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Indian army soldiers patrol the disputed area near the Line of Control between India and Pakistan in December 2013.


6 of the World's Most Worrisome Disputed Territories

Many such areas have long existed without incident, but others are poised to flare into violence.

When it comes to territorial disputes across the globe, the list is long and ever-changing. There are now more than 150 disputes under way that involve territory, mostly in Africa, Asia, and the Pacific region, but also in Europe and the Americas. Some disputes are on the distant horizon (Antarctica), some are long-simmering (Jammu and Kashmir), and others—like Crimea—are at their boiling point.

Many fear a spillover effect from Crimea. There is wide concern that Russia's apparent success in annexing the peninsula could set a dangerous precedent for further Russian incursions into Ukraine and other nearby countries, or that other countries may feel emboldened by Russia's actions.

Germany's Foreign Minister Frank-Walter Steinmeier went so far as to say Russia has "opened a Pandora's box" with its swift and widely condemned annexation of Crimea. Yet Richard Haass, an American diplomat and president of the Council on Foreign Relations, points to the specifics of that crisis, saying he does "not think the situation in Crimea is necessarily easily replicated," because of the demographic and historical particulars, as well as the imbalance of military forces between Russia and the Ukraine.

Few subjects are more politically sensitive than territorial disputes; the UN declined to comment for this story, citing those sensitivities. But as Haass says, "There is no shortage of disputes either about territory or with a territorial dimension." Some of the world's most contentious and vexing disputes involve territory in:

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The Black Sea peninsula with its predominantly ethnic Russian population became a part of Ukraine in 1954, when both Russia and Ukraine were part of the Soviet Union. The recent military occupation by Russian forces and subsequent referendum to join Russia has been condemned by many world leaders as illegitimate. The West has imposed sanctions.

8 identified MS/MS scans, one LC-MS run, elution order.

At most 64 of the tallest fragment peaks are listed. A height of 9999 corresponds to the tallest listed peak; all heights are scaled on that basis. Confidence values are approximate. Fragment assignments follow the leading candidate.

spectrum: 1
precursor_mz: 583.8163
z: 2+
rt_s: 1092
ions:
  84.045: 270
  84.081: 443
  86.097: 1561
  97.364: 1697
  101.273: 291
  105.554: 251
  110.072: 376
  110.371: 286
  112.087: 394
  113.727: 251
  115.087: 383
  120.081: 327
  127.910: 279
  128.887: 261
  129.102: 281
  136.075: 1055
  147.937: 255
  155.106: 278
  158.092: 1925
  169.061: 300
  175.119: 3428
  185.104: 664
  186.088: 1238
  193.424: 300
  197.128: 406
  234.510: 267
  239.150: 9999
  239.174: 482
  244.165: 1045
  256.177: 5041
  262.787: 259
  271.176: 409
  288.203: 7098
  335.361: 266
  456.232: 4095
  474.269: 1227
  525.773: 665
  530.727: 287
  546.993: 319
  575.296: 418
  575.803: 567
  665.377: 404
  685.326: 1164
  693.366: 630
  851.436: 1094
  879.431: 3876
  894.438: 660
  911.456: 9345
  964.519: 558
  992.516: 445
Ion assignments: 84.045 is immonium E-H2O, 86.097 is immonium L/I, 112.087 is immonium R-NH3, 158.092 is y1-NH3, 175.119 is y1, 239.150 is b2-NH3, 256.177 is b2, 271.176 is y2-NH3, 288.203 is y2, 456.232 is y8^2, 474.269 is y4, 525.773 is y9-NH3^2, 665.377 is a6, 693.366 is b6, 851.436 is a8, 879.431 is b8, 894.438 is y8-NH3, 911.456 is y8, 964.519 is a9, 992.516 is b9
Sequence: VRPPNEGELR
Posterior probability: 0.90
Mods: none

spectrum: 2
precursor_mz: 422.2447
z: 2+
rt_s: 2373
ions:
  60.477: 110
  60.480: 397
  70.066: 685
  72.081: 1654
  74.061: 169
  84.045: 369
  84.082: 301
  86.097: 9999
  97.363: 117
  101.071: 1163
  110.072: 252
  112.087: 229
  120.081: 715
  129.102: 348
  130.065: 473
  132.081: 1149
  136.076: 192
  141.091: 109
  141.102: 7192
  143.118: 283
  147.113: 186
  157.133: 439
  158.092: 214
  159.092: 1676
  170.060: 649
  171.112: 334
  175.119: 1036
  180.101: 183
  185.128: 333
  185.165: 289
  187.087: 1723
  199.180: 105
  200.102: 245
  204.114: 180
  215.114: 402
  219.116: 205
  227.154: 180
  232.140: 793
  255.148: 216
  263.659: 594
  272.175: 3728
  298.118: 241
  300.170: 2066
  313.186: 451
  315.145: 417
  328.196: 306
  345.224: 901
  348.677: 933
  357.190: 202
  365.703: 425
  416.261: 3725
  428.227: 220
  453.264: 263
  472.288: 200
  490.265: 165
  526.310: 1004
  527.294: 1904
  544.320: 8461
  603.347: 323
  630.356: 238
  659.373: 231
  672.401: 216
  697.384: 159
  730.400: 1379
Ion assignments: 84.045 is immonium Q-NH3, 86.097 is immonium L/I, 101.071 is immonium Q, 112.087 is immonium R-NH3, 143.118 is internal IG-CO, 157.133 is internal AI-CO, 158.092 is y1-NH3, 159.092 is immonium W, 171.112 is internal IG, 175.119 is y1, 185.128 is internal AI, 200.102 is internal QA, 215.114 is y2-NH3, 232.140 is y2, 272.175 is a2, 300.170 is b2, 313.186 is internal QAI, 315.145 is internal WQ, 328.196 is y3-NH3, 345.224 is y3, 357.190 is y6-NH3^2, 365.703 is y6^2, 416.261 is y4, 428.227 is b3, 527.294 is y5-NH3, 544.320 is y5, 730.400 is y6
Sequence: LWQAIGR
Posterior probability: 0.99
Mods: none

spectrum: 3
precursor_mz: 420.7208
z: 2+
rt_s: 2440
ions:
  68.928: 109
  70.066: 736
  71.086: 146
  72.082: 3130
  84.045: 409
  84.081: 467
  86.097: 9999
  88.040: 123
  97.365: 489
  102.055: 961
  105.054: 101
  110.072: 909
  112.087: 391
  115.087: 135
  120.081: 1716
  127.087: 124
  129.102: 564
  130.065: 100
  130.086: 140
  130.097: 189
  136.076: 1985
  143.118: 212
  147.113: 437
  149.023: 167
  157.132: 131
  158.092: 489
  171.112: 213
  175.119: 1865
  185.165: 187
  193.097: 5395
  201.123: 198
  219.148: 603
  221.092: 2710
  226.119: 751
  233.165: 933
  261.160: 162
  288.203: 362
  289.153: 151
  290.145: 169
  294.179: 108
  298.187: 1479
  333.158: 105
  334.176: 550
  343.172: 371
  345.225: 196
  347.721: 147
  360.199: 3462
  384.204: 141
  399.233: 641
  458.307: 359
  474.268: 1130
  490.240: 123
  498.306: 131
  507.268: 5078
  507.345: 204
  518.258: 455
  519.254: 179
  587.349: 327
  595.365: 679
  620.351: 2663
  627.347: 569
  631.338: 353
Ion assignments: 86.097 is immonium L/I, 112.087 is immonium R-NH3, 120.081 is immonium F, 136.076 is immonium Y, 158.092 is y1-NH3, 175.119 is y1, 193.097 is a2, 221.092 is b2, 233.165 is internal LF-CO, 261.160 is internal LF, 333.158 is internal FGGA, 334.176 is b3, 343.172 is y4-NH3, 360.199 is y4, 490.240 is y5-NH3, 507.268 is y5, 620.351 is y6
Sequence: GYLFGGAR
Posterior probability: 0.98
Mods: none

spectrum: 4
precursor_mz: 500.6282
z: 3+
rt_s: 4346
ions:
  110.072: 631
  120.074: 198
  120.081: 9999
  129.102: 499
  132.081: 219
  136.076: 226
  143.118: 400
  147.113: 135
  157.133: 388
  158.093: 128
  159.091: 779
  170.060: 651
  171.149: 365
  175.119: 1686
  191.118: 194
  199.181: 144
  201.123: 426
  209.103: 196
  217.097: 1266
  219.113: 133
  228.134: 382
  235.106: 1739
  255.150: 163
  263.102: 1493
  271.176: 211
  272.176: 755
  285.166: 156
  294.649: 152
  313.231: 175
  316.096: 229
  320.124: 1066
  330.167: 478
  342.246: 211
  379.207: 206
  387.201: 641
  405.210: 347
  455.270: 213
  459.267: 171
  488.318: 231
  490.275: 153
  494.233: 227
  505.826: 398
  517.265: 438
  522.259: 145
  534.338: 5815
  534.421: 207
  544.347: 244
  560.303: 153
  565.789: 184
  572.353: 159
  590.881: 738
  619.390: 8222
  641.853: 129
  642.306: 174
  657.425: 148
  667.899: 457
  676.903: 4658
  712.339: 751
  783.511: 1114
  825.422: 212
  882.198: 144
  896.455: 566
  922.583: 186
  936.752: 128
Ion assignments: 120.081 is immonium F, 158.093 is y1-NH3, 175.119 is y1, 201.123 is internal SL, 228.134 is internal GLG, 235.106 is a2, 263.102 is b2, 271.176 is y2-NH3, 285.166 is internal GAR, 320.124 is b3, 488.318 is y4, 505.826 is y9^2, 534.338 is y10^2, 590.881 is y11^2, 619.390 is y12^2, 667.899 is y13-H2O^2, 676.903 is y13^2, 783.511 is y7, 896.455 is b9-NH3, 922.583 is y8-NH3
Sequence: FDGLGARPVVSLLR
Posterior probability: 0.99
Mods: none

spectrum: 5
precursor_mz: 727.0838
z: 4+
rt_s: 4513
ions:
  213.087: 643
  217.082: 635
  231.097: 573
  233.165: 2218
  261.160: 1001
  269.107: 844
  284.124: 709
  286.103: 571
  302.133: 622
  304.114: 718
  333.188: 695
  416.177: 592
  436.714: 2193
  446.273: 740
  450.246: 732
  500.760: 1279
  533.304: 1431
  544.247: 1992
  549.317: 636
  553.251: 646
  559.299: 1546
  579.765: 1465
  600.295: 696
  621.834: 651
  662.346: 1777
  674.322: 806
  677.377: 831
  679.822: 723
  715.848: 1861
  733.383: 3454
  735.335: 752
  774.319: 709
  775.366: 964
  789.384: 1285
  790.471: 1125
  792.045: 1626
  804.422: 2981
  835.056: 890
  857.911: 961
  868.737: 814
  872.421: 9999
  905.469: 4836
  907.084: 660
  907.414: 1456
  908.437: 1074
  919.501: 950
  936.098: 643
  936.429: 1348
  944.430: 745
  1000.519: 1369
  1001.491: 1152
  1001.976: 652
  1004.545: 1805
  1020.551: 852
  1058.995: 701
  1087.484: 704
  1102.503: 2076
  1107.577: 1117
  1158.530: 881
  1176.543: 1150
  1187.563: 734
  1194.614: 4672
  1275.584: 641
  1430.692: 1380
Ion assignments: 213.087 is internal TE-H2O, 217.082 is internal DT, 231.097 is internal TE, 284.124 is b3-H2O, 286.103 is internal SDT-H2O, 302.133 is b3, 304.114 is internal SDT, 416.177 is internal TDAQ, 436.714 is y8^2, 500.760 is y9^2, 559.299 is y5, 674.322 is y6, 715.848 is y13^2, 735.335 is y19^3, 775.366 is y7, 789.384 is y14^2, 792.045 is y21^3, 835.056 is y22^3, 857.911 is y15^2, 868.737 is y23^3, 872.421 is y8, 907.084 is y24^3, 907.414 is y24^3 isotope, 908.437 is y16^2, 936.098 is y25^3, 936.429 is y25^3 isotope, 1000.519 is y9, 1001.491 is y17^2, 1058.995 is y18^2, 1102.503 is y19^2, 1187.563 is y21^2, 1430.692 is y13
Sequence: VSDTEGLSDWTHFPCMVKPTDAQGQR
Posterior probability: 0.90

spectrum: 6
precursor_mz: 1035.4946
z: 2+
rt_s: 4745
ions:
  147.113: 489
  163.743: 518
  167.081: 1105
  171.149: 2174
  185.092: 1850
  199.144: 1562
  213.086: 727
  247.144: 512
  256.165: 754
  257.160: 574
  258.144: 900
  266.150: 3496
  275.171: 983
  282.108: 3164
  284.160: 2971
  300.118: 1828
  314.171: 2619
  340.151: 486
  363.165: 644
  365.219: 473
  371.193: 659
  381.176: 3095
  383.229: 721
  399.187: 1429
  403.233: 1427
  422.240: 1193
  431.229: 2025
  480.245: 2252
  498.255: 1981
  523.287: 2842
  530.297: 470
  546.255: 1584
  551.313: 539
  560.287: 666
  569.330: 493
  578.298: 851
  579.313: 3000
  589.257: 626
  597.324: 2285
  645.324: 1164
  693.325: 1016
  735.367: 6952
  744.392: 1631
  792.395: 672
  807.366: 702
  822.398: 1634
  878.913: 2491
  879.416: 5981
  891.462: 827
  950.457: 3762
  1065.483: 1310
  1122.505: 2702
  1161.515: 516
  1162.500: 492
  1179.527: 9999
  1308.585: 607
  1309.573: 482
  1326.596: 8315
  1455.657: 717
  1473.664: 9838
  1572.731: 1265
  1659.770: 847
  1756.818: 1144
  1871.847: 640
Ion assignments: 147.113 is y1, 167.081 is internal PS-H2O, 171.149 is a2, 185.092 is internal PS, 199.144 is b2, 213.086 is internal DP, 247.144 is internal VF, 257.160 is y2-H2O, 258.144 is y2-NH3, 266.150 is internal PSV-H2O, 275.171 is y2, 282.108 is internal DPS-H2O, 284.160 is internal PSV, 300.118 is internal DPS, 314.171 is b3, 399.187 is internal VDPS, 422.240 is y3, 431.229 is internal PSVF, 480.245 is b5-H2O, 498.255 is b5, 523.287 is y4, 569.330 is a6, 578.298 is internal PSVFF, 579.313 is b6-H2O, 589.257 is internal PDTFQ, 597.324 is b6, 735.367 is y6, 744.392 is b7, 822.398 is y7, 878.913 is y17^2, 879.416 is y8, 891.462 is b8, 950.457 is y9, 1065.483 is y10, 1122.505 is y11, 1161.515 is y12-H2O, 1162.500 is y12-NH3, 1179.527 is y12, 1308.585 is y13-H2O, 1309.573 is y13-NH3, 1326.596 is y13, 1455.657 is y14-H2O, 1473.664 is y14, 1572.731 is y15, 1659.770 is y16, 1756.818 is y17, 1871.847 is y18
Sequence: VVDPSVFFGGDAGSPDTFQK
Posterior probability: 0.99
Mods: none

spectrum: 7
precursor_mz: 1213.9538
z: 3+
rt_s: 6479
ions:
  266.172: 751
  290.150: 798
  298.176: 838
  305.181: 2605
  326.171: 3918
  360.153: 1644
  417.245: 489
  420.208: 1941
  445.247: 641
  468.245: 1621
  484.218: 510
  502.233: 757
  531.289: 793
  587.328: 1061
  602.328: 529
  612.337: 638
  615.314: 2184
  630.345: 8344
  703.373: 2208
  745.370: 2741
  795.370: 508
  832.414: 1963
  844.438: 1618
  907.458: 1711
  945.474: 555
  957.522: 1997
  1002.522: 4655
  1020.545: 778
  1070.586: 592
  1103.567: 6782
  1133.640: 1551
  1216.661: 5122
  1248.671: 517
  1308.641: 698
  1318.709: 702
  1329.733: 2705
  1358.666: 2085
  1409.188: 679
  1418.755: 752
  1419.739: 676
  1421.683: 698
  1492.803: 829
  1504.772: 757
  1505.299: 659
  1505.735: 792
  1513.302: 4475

By contrast, Cuba, Belarus, Zimbabwe, Venezuela, and Syria have recognized Russia's control over the area; China abstained from voting on a UN Security Council draft resolution that would have condemned the referendum in Crimea as illegal. (A UN General Assembly vote on March 27 condemned the occupation by 100 to 11, with 58 abstentions.)

But "Crimea is concerning because it sets a precedent for what the international system will bear," says Jeffrey Mankoff, deputy director of the Russia and Eurasia program at the Center for Strategic and International Studies in Washington, D.C. "There is concern that China, for instance, may take [Russia's annexation of Crimea] as a lesson" it will apply to some of its own territorial disputes: that the international consequences of violating borders might not be as severe as once thought.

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East China Sea

A chain of remote, energy-rich islands known as the Senkaku Islands in Japan and the Diaoyu Islands in China are the subject of a territorial and maritime dispute between the two powers that has been escalating in recent years, especially over the past few months. (See "Why Are China and Japan Sparring Over Eight Tiny, Uninhabited Islands?")

China has been trying to assert control over airspace in the East China Sea that overlaps with a zone declared by Japan more than four decades ago, after years of post-World War II control by the U.S. Japan argues that the islands were vacant (when no one occupies or controls territory, it is considered terra nullius, "land belonging to no one") until 1895 when its government laid claim to them; China argues that it owned the islands before then.